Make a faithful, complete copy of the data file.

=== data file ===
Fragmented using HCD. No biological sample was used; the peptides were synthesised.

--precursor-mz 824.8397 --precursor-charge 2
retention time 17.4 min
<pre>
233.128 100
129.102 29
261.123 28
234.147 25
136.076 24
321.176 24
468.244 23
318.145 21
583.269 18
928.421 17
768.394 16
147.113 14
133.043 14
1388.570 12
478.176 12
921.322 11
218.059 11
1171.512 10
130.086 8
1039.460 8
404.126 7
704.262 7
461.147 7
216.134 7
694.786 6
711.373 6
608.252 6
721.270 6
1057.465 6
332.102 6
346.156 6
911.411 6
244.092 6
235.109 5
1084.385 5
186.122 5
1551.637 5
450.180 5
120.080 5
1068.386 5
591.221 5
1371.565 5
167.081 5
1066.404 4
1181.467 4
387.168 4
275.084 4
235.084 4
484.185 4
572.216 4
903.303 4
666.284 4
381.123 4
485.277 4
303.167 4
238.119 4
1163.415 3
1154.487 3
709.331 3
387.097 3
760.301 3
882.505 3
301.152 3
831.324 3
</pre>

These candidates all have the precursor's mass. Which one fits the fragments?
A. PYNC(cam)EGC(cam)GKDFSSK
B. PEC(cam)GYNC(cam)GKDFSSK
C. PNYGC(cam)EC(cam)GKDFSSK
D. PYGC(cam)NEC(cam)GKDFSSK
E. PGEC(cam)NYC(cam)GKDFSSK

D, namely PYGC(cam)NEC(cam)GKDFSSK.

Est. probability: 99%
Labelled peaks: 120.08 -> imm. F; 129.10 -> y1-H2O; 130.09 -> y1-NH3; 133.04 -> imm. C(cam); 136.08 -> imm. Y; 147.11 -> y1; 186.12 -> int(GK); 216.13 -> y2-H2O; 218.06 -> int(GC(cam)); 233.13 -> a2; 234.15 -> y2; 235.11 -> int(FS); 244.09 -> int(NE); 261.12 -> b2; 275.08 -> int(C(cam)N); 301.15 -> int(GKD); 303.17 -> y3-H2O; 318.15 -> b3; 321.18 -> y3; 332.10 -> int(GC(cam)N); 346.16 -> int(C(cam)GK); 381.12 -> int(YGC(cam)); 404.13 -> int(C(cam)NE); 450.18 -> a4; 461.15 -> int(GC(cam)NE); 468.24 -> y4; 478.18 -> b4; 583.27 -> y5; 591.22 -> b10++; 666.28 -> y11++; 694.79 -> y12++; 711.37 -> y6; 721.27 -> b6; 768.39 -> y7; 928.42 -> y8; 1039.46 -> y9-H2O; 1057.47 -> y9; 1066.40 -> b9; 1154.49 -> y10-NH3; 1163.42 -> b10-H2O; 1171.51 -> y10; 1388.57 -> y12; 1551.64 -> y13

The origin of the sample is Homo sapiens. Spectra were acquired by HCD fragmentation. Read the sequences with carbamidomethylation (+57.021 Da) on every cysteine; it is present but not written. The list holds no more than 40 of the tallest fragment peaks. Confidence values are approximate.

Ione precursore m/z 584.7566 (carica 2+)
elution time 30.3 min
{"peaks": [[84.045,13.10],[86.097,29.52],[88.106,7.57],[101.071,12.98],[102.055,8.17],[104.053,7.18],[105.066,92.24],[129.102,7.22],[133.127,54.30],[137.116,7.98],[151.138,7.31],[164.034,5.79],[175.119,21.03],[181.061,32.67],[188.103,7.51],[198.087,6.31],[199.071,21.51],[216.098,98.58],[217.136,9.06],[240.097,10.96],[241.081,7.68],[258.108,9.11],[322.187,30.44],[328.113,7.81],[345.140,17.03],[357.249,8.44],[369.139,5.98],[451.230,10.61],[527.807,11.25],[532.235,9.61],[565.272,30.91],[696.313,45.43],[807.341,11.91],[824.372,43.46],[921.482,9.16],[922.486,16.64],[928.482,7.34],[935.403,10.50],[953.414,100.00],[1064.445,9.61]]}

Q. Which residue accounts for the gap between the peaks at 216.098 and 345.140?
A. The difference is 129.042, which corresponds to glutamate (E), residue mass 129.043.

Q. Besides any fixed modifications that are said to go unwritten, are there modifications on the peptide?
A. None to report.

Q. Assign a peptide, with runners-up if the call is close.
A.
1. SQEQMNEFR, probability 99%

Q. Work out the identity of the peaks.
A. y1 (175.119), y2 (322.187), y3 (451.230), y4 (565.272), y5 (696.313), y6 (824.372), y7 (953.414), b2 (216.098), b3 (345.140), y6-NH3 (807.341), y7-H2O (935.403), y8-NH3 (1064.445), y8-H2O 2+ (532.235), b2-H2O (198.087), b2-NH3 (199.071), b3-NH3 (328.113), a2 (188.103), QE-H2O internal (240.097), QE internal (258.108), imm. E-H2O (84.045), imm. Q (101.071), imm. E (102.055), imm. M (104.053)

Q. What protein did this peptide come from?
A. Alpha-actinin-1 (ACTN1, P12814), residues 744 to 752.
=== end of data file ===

Fragmented using HCD. No biological sample was used; the peptides were synthesised.

--precursor-mz 824.8397 --precursor-charge 2
retention time 17.4 min
<pre>
233.128 100
129.102 29
261.123 28
234.147 25
136.076 24
321.176 24
468.244 23
318.145 21
583.269 18
928.421 17
768.394 16
147.113 14
133.043 14
1388.570 12
478.176 12
921.322 11
218.059 11
1171.512 10
130.086 8
1039.460 8
404.126 7
704.262 7
461.147 7
216.134 7
694.786 6
711.373 6
608.252 6
721.270 6
1057.465 6
332.102 6
346.156 6
911.411 6
244.092 6
235.109 5
1084.385 5
186.122 5
1551.637 5
450.180 5
120.080 5
1068.386 5
591.221 5
1371.565 5
167.081 5
1066.404 4
1181.467 4
387.168 4
275.084 4
235.084 4
484.185 4
572.216 4
903.303 4
666.284 4
381.123 4
485.277 4
303.167 4
238.119 4
1163.415 3
1154.487 3
709.331 3
387.097 3
760.301 3
882.505 3
301.152 3
831.324 3
</pre>

These candidates all have the precursor's mass. Which one fits the fragments?
A. PYNC(cam)EGC(cam)GKDFSSK
B. PEC(cam)GYNC(cam)GKDFSSK
C. PNYGC(cam)EC(cam)GKDFSSK
D. PYGC(cam)NEC(cam)GKDFSSK
E. PGEC(cam)NYC(cam)GKDFSSK

D, namely PYGC(cam)NEC(cam)GKDFSSK.

Est. probability: 99%
Labelled peaks: 120.08 -> imm. F; 129.10 -> y1-H2O; 130.09 -> y1-NH3; 133.04 -> imm. C(cam); 136.08 -> imm. Y; 147.11 -> y1; 186.12 -> int(GK); 216.13 -> y2-H2O; 218.06 -> int(GC(cam)); 233.13 -> a2; 234.15 -> y2; 235.11 -> int(FS); 244.09 -> int(NE); 261.12 -> b2; 275.08 -> int(C(cam)N); 301.15 -> int(GKD); 303.17 -> y3-H2O; 318.15 -> b3; 321.18 -> y3; 332.10 -> int(GC(cam)N); 346.16 -> int(C(cam)GK); 381.12 -> int(YGC(cam)); 404.13 -> int(C(cam)NE); 450.18 -> a4; 461.15 -> int(GC(cam)NE); 468.24 -> y4; 478.18 -> b4; 583.27 -> y5; 591.22 -> b10++; 666.28 -> y11++; 694.79 -> y12++; 711.37 -> y6; 721.27 -> b6; 768.39 -> y7; 928.42 -> y8; 1039.46 -> y9-H2O; 1057.47 -> y9; 1066.40 -> b9; 1154.49 -> y10-NH3; 1163.42 -> b10-H2O; 1171.51 -> y10; 1388.57 -> y12; 1551.64 -> y13

The origin of the sample is Homo sapiens. Spectra were acquired by HCD fragmentation. Read the sequences with carbamidomethylation (+57.021 Da) on every cysteine; it is present but not written. The list holds no more than 40 of the tallest fragment peaks. Confidence values are approximate.

Ione precursore m/z 584.7566 (carica 2+)
elution time 30.3 min
{"peaks": [[84.045,13.10],[86.097,29.52],[88.106,7.57],[101.071,12.98],[102.055,8.17],[104.053,7.18],[105.066,92.24],[129.102,7.22],[133.127,54.30],[137.116,7.98],[151.138,7.31],[164.034,5.79],[175.119,21.03],[181.061,32.67],[188.103,7.51],[198.087,6.31],[199.071,21.51],[216.098,98.58],[217.136,9.06],[240.097,10.96],[241.081,7.68],[258.108,9.11],[322.187,30.44],[328.113,7.81],[345.140,17.03],[357.249,8.44],[369.139,5.98],[451.230,10.61],[527.807,11.25],[532.235,9.61],[565.272,30.91],[696.313,45.43],[807.341,11.91],[824.372,43.46],[921.482,9.16],[922.486,16.64],[928.482,7.34],[935.403,10.50],[953.414,100.00],[1064.445,9.61]]}

Q. Which residue accounts for the gap between the peaks at 216.098 and 345.140?
A. The difference is 129.042, which corresponds to glutamate (E), residue mass 129.043.

Q. Besides any fixed modifications that are said to go unwritten, are there modifications on the peptide?
A. None to report.

Q. Assign a peptide, with runners-up if the call is close.
A.
1. SQEQMNEFR, probability 99%

Q. Work out the identity of the peaks.
A. y1 (175.119), y2 (322.187), y3 (451.230), y4 (565.272), y5 (696.313), y6 (824.372), y7 (953.414), b2 (216.098), b3 (345.140), y6-NH3 (807.341), y7-H2O (935.403), y8-NH3 (1064.445), y8-H2O 2+ (532.235), b2-H2O (198.087), b2-NH3 (199.071), b3-NH3 (328.113), a2 (188.103), QE-H2O internal (240.097), QE internal (258.108), imm. E-H2O (84.045), imm. Q (101.071), imm. E (102.055), imm. M (104.053)

Q. What protein did this peptide come from?
A. Alpha-actinin-1 (ACTN1, P12814), residues 744 to 752.